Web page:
Wednesday, April 23, 2014
DAILY DIARY: Yesturday, Setting Broken Bones
Don't get me wrong, I find doctors to be funny, engaging, intelligent (some of them), and quirky people. I like quirky people. I enjoy observing the different personalities in a hospital and how they interact and deal with others.
But there just isn't something entirely right usually in someone who decides to become a doctor. I'm okay with nurses, generally.
For example, yesturday. You'd be surprised how many people wanted a turn at setting my bone.
To enjoy cracking someone's bone into place, or to be excited by it, is something 100% strange to me. I've done this before, out of need. Didn't enjoy it one bit, and from that experience, didn't really want to set my own injury.
I avoided going to the hospital because I know everyone there. Doctors get perversely excited over traumas. Cut off limbs, cruel dislocations... Being a test of their skills I guess.
Doesn't make me like them or admire them less, understand, I just find something oddly inhuman about them. Not in a bad way, but in a way I can't relate to myself.
It was like, that time I met the doctor who delivered my daughter, who I threw a tea cup at, and swore at, calling her useless, and had to sit beside her for a three day conference.
But incompetance of the extreme led me to having to go there for paperwork anyways, and they caught one sight of me, and that was it.
To that one woman at the reception. "No, I am not going to go back there. It is hot out, I walked here already with a broken bone, as you can see, and that's far."
"So just ask one of the doctors you know to write you one, that's closer," she told me.
Weird having people you work with or know professionally touch your body. Weird having them know every nuance of your medical history.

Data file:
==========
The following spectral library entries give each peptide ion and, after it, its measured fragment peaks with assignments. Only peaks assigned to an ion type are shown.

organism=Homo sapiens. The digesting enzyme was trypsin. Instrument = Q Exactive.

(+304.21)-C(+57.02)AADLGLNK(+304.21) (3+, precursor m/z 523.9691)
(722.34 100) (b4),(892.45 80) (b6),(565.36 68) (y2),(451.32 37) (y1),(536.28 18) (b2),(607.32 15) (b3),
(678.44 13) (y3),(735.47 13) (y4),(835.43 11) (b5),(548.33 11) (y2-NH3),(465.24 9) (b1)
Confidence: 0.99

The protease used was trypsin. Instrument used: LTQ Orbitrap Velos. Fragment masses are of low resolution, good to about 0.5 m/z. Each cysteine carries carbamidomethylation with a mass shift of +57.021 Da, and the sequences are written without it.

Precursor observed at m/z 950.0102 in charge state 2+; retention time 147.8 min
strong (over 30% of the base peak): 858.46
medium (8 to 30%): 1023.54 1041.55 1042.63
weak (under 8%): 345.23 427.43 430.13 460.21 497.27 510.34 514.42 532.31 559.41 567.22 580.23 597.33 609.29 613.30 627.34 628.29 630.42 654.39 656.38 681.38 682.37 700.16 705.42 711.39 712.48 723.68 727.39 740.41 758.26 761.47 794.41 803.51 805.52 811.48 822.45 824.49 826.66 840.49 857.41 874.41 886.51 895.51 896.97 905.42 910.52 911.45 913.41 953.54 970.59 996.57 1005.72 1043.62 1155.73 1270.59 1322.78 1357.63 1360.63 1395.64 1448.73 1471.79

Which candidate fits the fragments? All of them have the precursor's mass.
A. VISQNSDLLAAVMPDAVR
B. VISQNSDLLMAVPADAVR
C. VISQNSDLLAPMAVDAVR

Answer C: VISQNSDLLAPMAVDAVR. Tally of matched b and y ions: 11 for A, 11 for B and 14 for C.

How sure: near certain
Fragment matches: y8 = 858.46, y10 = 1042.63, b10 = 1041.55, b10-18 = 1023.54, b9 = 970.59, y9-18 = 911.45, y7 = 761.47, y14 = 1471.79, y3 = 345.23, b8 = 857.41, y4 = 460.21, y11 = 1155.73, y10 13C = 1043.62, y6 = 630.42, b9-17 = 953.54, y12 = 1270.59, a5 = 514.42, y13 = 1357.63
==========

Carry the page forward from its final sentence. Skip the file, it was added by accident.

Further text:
They remember my allergies, if my relatives forget. Which I find strange, but I suppose is all and well for the health system. After a day of about minus -70 for Oman's health system, I'd give that to be +40 on my scale of rating hospital competance.
Of course, the awesome part of knowing doctors personally is, you can ask them for medical advice when they are off duty by phone.
But let me tell you why that is not so awesome.
It is not so awesome, because then you owe them. Yeah.
Oweing them means trusting them.
I usually don't trust the medical opinions of doctors in Oman, as a rule. The first doctor I meet is usually wrong, or looses a test result, or something.
But as a result of coming there, I asked the doctor I knew least to make me the required paperwork, and while I was waiting for him, I ran into another doctor that I knew. And owed.
As a result, he took me into the training room, and while asking me a rather odd question that gave his intent immediately away, he cracked my bone into place.
I know, I am a baby.
The worst thing about knowing medical people is you see a lot of stuff. So then, complaining or whining about a mere broken bone seems petty, when, say, there's that car accident victim over there bleeeding out, that woman in horrible, ceaseless pain to the left, and the amputated trauma.
A broken bone not jetting out of the flesh, even at a wickedly odd angle, seems, so small and mundane.
I don't know about you, but I don't really like other people knowing what my last words would be if I were going to be stabbed to death, or what kind of obcenities, pathetic or gross, I mutter when I am in pain.
Now he knows. We'll work together, and I find other people knowing that to be beyond bizarre.
Of course, he also now knows, my feet are sweaty. My feet sweat when I walk across a parking lot in Oman in the middle of the afternoon. Forgive me, it's hot.
Besides commenting on that, he didn't set it all the way.
In come the medical students. Have to say yes to them. This time they freeze it. I call them a bunch of mosquitoes, which probably makes no sense to them. That's me trying not to kick a nurse or swear.
The doctor I did not know well, but whose name I now know, sets it finally.
All this began with me taking a day off from work to make a cup of tea and write for work. I am a klutz, and now my Omani husband is telling me everytime I walk anywhere "there is a raised tile!", or "a corner--watch out!". It is driving me insane and I think I might actually kill him if he doesn't shut up.
No, I will not wear steel-toe work boots while doing dishes in the kitchen. Ugh.
My God that was long.